It was once quite a challenge to be controversial. During the blood-soaked Dark Ages, for example, any ruler without a triple-figure kill count to his name would have been written off as an also-ran.
It was almost as difficult to stand out in the Wild West, where murders were daily events. Even judicial executions in error drew little notice. The saddest grave marker in Tombstone, Arizona’s Boot Hill cemetery simply reads: “Here lies George Johnson hanged by mistake 1882. He was right we was wrong. But we strung him up and now he’s gone.”
Tim Blair appears in every Quadrant.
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Your various punk bands, the Sex Pistols and their kind, mined controversy throughout the 1970s and 1980s as a basic publicity device. Unfortunately for the Pistols, their most headline-winning moment was the 1979 heroin overdose of bassist Sid Vicious. It’s difficult to cash in on controversy when you’re dead.
Locally, things began to shift a little on the controversy front around the mid-1990s—possibly due to the election in 1996 of John Howard following thirteen years of Labor rule. At the time of Howard’s victory, no Australian voter younger than thirty-two had ever participated in an election that wasn’t won by either Bob Hawke or Paul Keating.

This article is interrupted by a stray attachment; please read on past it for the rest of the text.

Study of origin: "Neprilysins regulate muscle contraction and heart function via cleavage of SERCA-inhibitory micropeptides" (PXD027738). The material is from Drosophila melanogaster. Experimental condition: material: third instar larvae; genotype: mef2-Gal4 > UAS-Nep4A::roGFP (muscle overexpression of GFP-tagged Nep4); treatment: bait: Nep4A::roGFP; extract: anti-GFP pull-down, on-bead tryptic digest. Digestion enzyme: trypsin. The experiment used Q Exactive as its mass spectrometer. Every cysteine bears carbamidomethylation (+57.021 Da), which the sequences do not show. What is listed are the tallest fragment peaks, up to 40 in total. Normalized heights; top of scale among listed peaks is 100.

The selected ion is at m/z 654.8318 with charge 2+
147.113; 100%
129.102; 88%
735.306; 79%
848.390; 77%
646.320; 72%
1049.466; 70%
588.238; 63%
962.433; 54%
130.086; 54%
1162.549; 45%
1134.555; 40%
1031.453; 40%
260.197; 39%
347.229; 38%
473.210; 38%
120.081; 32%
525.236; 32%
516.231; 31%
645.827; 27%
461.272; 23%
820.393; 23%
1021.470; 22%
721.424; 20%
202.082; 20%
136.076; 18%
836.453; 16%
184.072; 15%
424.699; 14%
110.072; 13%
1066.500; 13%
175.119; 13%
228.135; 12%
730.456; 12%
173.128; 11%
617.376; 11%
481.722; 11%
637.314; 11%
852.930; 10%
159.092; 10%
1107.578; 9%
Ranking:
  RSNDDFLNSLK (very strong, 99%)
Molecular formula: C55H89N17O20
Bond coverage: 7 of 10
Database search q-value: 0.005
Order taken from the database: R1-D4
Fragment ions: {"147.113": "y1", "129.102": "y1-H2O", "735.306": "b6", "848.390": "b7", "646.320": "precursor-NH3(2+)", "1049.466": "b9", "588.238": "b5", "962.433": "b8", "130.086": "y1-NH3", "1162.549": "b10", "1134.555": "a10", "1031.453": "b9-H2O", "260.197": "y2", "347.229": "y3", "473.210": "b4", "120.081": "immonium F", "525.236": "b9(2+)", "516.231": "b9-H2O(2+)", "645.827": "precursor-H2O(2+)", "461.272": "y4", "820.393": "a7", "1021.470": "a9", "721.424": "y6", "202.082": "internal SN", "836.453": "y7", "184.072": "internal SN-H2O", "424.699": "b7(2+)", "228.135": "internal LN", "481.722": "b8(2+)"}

Labor was, it now seems astonishing to say, Australia’s default party of government. The party of permanence. So, particularly for our cultural gatekeepers in the media, Keating’s defeat was psychologically wrenching. “Can anyone imagine little Johnny Howard as Prime Minister?” perennial ABC identity Wendy Harmer asked before polling day, plainly unable to conceive of an Australia led by the then-member for Bennelong.
To normal people, Howard seemed, well, normal. To the Left, he appeared frightening. Even Howard’s mildest remarks drew censure and alarm. When Howard told Four Corners he wanted to make Australians feel “comfortable and relaxed”, interviewer Liz Jackson was appalled. “Do you think,” she asked, “that’s a dynamic enough vision to inspire Australians as they move into the next millennium?”
Inoffensive opinions and attitudes, if voiced by Howard and other Coalition figures, suddenly became controversial—especially in media circles. The fact that “comfortable and relaxed” resonated with so many voters likewise distressed our leftist friends. How could their fellow citizens be so brutish? How could they actually desire, of all base cravings, comfort and relaxation?
Interestingly, in 2016 Malcolm Turnbull campaigned on the exact opposite of Howard’s 1996 theme. Australia’s most maladroit prime minister endlessly promised “innovation and excitement”, failing to intuit that most people much prefer their lives to be reliable and predictable. “Excitement” implies risk. Risk requires a certain level of economic insulation.
Turnbull was essentially campaigning for his own elite class. Outcome: all the gains made by Tony Abbott in 2013 were erased. Turnbull and the Coalition barely scraped back into office in 2016 by an exciting margin of one.